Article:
E. coli with a side of guacamole?
Plummeting stock prices cannot be ignored, but more valuable than dollar signs could be the minds that determine them. BirdEye is a next-generation business reputation and consumer experience platform that reimagines how customer feedback is used to acquire and retain connected customers. Our analysts used the BirdEye platform, based on natural language processing with machine learning to capture and analyze online sentiment in 23 states, 50+ sites, 216 Chipotle locations and several primary competitors for 2015.
In the first half of 2015, online ratings and sentiment proved as infectious as the virus itself. The following chart shows how nationwide online ratings for the Chipotle brand were afflicted by the series of outbreaks.
In the second half of Q4, customer sentiment soared. Assuming positive customer confidence implies loyal lunch breaks to a favorite restaurant, could this consumer sentiment trend be a profit indicator for a brand like Chipotle, or were the losses in early Q4 too severe to bounce back from in time?
[highlight color=’fff’ background_color=’1976d2′]While overall sentiment has increased, certain locations have developed notoriety for their contamination incidents and local customers remain bitter. [/highlight]
Food for Thought: Best and Worst Chipotle Spots
Simi Valley needs a bit of specialized intensive care, ranking a dismal #206 of all 216 branches. Want the best overall Chipotle experience? Head to Mankato, the top-rated location where customers are cheesin’ hard and all injury seems to have healed.
Another crucial factor to consider is sentiment towards major competitors. Unsatisfied Chipotle customers are still hungry for a quick bite, so where are they taking their grumbling tummies instead?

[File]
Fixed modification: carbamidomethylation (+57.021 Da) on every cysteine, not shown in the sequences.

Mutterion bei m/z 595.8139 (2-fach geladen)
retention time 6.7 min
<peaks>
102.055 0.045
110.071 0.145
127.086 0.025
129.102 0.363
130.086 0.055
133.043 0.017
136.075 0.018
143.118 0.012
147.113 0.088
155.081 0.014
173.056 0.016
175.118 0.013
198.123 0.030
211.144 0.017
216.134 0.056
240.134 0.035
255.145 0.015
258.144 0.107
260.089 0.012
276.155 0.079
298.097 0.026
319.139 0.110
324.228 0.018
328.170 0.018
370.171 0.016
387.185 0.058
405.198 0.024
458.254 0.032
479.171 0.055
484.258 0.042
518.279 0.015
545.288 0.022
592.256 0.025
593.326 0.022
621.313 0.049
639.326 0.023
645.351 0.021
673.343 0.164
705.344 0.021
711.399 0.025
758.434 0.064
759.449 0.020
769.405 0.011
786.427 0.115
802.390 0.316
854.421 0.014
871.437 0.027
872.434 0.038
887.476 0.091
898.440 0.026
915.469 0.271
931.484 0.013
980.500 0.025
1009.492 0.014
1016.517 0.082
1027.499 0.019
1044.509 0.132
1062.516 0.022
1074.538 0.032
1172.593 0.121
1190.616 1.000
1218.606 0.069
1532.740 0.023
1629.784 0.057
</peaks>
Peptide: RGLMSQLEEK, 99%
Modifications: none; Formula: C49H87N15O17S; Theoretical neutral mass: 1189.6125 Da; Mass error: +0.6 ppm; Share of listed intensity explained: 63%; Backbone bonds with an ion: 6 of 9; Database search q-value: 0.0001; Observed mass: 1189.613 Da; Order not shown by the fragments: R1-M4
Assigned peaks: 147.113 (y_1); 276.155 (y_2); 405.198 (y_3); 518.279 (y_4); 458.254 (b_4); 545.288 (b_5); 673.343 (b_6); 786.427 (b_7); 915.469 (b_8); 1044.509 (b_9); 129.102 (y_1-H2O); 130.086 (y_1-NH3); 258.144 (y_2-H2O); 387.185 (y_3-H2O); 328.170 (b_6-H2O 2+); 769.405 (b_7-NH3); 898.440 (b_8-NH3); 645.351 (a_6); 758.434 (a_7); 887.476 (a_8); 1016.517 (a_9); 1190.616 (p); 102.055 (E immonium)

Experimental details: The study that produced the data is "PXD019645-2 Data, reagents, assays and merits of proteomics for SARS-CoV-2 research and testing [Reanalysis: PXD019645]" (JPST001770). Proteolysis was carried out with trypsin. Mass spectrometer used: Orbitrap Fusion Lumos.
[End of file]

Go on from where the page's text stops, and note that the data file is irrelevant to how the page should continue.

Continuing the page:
A glance at the Birdeye competitive benchmarking tool suggests Chipotle is now in the clear despite an initial undignified tumble: in summer 2015, customers were about as satisfied with Chipotle as they were with Taco Bell. For a company that prides itself on serving fresh ingredients, lurking in the land of Dorito taco shells and glowing cheese is a far cry from success. Since then, however, Chipotle appears to be clambering back into favor with its target consumers, perhaps due to crisis control procedures implemented throughout the media including founder Steve Ells’ numerous public promises of improvement.
Consumer data indicates that customers have forgotten the E. coli scare; however, as in any relationship, earning forgiveness is a different story. While it seems the symptoms have subsided from Chipotle’s feverish financial plunge a few months ago, their rocky last quarter set them behind competitors and it will take specialized efforts to win back customers’ hearts. Aware of this, Chipotle will close down all branches for a nationwide team-meeting on Monday, February 8 to discuss plans to improve in 2016.
[highlight color=’fff’ background_color=’1976d2′]What should they focus on this year?[/highlight]
America has specific priorities in mind for a speedy meal–according to BirdEye data, these are customer service and meat quality. Panera ranks highest for both, while Chipotle’s chicken is most frequently described as “burnt” or “raw”, and their service is almost equally reported as “great” and “terrible”. These drastic inconsistencies are likely to leave a foul aftertaste in the mouths and minds of customers.
Chipotle’s increase in consumer sentiment is definitely encouraging, but to retain this happiness and achieve the stability of its competitors, the company still has much to prove. Unless Chipotle has plans of installing drive-thru, it seems both their chicken and service strategy should be simmered more cautiously.
–BirdEye Analytics Team